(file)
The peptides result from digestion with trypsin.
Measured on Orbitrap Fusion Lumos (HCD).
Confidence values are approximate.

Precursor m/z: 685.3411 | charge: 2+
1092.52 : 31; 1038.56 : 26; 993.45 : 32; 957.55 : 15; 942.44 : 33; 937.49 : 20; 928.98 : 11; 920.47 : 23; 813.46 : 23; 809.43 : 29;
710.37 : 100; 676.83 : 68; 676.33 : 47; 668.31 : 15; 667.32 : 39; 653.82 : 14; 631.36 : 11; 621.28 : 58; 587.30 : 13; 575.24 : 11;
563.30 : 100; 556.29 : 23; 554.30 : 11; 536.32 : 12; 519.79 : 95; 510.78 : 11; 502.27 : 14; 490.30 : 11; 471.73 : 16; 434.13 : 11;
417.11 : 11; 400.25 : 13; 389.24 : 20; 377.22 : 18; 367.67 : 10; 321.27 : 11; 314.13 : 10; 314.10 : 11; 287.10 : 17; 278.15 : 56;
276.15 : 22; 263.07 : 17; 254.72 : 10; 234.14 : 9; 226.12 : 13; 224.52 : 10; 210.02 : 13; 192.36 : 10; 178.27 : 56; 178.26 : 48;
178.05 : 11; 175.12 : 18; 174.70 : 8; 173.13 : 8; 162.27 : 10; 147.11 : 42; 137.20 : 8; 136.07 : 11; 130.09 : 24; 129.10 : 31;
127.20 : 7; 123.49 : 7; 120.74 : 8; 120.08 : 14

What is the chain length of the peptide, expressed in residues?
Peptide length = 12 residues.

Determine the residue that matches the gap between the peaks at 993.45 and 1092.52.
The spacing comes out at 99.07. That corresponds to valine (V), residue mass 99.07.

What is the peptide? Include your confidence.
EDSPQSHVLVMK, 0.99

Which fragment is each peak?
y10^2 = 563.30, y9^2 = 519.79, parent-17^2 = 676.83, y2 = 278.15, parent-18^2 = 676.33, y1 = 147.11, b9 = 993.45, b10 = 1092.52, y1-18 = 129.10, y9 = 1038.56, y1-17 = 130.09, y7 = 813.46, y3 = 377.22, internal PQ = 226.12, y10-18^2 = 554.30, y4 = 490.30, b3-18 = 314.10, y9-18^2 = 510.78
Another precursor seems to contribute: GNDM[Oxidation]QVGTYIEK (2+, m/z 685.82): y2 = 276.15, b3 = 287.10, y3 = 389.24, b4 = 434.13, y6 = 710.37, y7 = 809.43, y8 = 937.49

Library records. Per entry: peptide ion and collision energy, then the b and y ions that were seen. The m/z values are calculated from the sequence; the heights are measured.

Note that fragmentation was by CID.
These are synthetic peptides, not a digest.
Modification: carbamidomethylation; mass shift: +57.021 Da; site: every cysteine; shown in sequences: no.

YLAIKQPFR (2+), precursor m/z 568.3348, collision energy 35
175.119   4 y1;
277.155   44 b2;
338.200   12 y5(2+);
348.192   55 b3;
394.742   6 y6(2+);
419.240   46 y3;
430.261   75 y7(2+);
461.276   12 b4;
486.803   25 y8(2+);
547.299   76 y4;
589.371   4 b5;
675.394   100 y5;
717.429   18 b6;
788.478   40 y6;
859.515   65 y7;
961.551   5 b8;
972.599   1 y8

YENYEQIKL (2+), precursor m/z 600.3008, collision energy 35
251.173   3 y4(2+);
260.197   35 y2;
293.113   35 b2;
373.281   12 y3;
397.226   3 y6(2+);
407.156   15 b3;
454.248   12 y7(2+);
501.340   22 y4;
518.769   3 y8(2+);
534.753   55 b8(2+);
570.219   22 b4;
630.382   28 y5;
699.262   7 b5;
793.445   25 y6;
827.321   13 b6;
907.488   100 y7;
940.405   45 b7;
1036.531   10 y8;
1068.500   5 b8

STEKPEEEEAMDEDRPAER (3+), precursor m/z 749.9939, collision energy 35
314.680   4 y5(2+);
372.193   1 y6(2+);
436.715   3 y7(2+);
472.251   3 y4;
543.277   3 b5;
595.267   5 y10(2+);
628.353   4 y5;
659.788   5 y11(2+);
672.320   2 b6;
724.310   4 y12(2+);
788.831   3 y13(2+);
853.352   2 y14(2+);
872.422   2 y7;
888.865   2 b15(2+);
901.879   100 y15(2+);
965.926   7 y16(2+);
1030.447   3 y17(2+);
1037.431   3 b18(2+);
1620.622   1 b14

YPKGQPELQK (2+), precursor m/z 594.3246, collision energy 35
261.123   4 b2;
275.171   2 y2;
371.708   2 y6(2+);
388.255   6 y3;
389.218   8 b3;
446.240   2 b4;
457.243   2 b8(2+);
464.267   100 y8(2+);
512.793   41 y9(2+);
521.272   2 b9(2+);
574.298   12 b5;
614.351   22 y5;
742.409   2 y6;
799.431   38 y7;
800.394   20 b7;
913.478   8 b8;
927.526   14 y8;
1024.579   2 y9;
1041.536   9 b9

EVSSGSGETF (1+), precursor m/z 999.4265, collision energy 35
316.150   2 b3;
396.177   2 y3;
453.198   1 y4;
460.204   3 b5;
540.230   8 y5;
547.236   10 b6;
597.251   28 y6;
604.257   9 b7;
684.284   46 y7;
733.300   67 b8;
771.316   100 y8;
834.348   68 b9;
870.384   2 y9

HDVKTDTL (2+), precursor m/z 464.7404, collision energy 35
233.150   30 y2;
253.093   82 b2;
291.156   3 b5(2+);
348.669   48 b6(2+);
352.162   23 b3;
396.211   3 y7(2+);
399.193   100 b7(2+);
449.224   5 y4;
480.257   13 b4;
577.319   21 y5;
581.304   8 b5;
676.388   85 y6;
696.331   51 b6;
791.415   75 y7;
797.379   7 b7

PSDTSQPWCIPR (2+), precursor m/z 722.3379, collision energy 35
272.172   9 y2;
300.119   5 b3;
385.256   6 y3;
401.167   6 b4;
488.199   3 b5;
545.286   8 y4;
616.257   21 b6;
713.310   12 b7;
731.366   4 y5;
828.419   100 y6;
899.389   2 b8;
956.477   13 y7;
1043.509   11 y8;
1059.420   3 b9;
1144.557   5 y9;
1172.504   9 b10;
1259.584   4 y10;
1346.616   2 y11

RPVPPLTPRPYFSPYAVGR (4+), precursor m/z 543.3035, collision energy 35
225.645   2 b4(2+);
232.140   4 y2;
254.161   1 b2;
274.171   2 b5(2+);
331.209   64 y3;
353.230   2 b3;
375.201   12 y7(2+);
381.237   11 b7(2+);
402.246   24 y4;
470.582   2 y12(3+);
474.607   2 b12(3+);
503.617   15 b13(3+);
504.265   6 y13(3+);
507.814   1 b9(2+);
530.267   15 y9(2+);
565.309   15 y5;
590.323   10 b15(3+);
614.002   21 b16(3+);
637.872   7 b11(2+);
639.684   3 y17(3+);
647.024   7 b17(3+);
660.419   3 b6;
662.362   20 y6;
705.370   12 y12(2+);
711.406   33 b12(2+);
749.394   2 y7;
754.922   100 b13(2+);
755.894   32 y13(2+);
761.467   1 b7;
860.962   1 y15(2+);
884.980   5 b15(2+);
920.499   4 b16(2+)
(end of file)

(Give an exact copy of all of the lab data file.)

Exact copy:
The peptides result from digestion with trypsin.
Measured on Orbitrap Fusion Lumos (HCD).
Confidence values are approximate.

Precursor m/z: 685.3411 | charge: 2+
1092.52 : 31; 1038.56 : 26; 993.45 : 32; 957.55 : 15; 942.44 : 33; 937.49 : 20; 928.98 : 11; 920.47 : 23; 813.46 : 23; 809.43 : 29;
710.37 : 100; 676.83 : 68; 676.33 : 47; 668.31 : 15; 667.32 : 39; 653.82 : 14; 631.36 : 11; 621.28 : 58; 587.30 : 13; 575.24 : 11;
563.30 : 100; 556.29 : 23; 554.30 : 11; 536.32 : 12; 519.79 : 95; 510.78 : 11; 502.27 : 14; 490.30 : 11; 471.73 : 16; 434.13 : 11;
417.11 : 11; 400.25 : 13; 389.24 : 20; 377.22 : 18; 367.67 : 10; 321.27 : 11; 314.13 : 10; 314.10 : 11; 287.10 : 17; 278.15 : 56;
276.15 : 22; 263.07 : 17; 254.72 : 10; 234.14 : 9; 226.12 : 13; 224.52 : 10; 210.02 : 13; 192.36 : 10; 178.27 : 56; 178.26 : 48;
178.05 : 11; 175.12 : 18; 174.70 : 8; 173.13 : 8; 162.27 : 10; 147.11 : 42; 137.20 : 8; 136.07 : 11; 130.09 : 24; 129.10 : 31;
127.20 : 7; 123.49 : 7; 120.74 : 8; 120.08 : 14

What is the chain length of the peptide, expressed in residues?
Peptide length = 12 residues.

Determine the residue that matches the gap between the peaks at 993.45 and 1092.52.
The spacing comes out at 99.07. That corresponds to valine (V), residue mass 99.07.

What is the peptide? Include your confidence.
EDSPQSHVLVMK, 0.99

Which fragment is each peak?
y10^2 = 563.30, y9^2 = 519.79, parent-17^2 = 676.83, y2 = 278.15, parent-18^2 = 676.33, y1 = 147.11, b9 = 993.45, b10 = 1092.52, y1-18 = 129.10, y9 = 1038.56, y1-17 = 130.09, y7 = 813.46, y3 = 377.22, internal PQ = 226.12, y10-18^2 = 554.30, y4 = 490.30, b3-18 = 314.10, y9-18^2 = 510.78
Another precursor seems to contribute: GNDM[Oxidation]QVGTYIEK (2+, m/z 685.82): y2 = 276.15, b3 = 287.10, y3 = 389.24, b4 = 434.13, y6 = 710.37, y7 = 809.43, y8 = 937.49

Library records. Per entry: peptide ion and collision energy, then the b and y ions that were seen. The m/z values are calculated from the sequence; the heights are measured.

Note that fragmentation was by CID.
These are synthetic peptides, not a digest.
Modification: carbamidomethylation; mass shift: +57.021 Da; site: every cysteine; shown in sequences: no.

YLAIKQPFR (2+), precursor m/z 568.3348, collision energy 35
175.119   4 y1;
277.155   44 b2;
338.200   12 y5(2+);
348.192   55 b3;
394.742   6 y6(2+);
419.240   46 y3;
430.261   75 y7(2+);
461.276   12 b4;
486.803   25 y8(2+);
547.299   76 y4;
589.371   4 b5;
675.394   100 y5;
717.429   18 b6;
788.478   40 y6;
859.515   65 y7;
961.551   5 b8;
972.599   1 y8

YENYEQIKL (2+), precursor m/z 600.3008, collision energy 35
251.173   3 y4(2+);
260.197   35 y2;
293.113   35 b2;
373.281   12 y3;
397.226   3 y6(2+);
407.156   15 b3;
454.248   12 y7(2+);
501.340   22 y4;
518.769   3 y8(2+);
534.753   55 b8(2+);
570.219   22 b4;
630.382   28 y5;
699.262   7 b5;
793.445   25 y6;
827.321   13 b6;
907.488   100 y7;
940.405   45 b7;
1036.531   10 y8;
1068.500   5 b8

STEKPEEEEAMDEDRPAER (3+), precursor m/z 749.9939, collision energy 35
314.680   4 y5(2+);
372.193   1 y6(2+);
436.715   3 y7(2+);
472.251   3 y4;
543.277   3 b5;
595.267   5 y10(2+);
628.353   4 y5;
659.788   5 y11(2+);
672.320   2 b6;
724.310   4 y12(2+);
788.831   3 y13(2+);
853.352   2 y14(2+);
872.422   2 y7;
888.865   2 b15(2+);
901.879   100 y15(2+);
965.926   7 y16(2+);
1030.447   3 y17(2+);
1037.431   3 b18(2+);
1620.622   1 b14

YPKGQPELQK (2+), precursor m/z 594.3246, collision energy 35
261.123   4 b2;
275.171   2 y2;
371.708   2 y6(2+);
388.255   6 y3;
389.218   8 b3;
446.240   2 b4;
457.243   2 b8(2+);
464.267   100 y8(2+);
512.793   41 y9(2+);
521.272   2 b9(2+);
574.298   12 b5;
614.351   22 y5;
742.409   2 y6;
799.431   38 y7;
800.394   20 b7;
913.478   8 b8;
927.526   14 y8;
1024.579   2 y9;
1041.536   9 b9

EVSSGSGETF (1+), precursor m/z 999.4265, collision energy 35
316.150   2 b3;
396.177   2 y3;
453.198   1 y4;
460.204   3 b5;
540.230   8 y5;
547.236   10 b6;
597.251   28 y6;
604.257   9 b7;
684.284   46 y7;
733.300   67 b8;
771.316   100 y8;
834.348   68 b9;
870.384   2 y9

HDVKTDTL (2+), precursor m/z 464.7404, collision energy 35
233.150   30 y2;
253.093   82 b2;
291.156   3 b5(2+);
348.669   48 b6(2+);
352.162   23 b3;
396.211   3 y7(2+);
399.193   100 b7(2+);
449.224   5 y4;
480.257   13 b4;
577.319   21 y5;
581.304   8 b5;
676.388   85 y6;
696.331   51 b6;
791.415   75 y7;
797.379   7 b7

PSDTSQPWCIPR (2+), precursor m/z 722.3379, collision energy 35
272.172   9 y2;
300.119   5 b3;
385.256   6 y3;
401.167   6 b4;
488.199   3 b5;
545.286   8 y4;
616.257   21 b6;
713.310   12 b7;
731.366   4 y5;
828.419   100 y6;
899.389   2 b8;
956.477   13 y7;
1043.509   11 y8;
1059.420   3 b9;
1144.557   5 y9;
1172.504   9 b10;
1259.584   4 y10;
1346.616   2 y11

RPVPPLTPRPYFSPYAVGR (4+), precursor m/z 543.3035, collision energy 35
225.645   2 b4(2+);
232.140   4 y2;
254.161   1 b2;
274.171   2 b5(2+);
331.209   64 y3;
353.230   2 b3;
375.201   12 y7(2+);
381.237   11 b7(2+);
402.246   24 y4;
470.582   2 y12(3+);
474.607   2 b12(3+);
503.617   15 b13(3+);
504.265   6 y13(3+);
507.814   1 b9(2+);
530.267   15 y9(2+);
565.309   15 y5;
590.323   10 b15(3+);
614.002   21 b16(3+);
637.872   7 b11(2+);
639.684   3 y17(3+);
647.024   7 b17(3+);
660.419   3 b6;
662.362   20 y6;
705.370   12 y12(2+);
711.406   33 b12(2+);
749.394   2 y7;
754.922   100 b13(2+);
755.894   32 y13(2+);
761.467   1 b7;
860.962   1 y15(2+);
884.980   5 b15(2+);
920.499   4 b16(2+)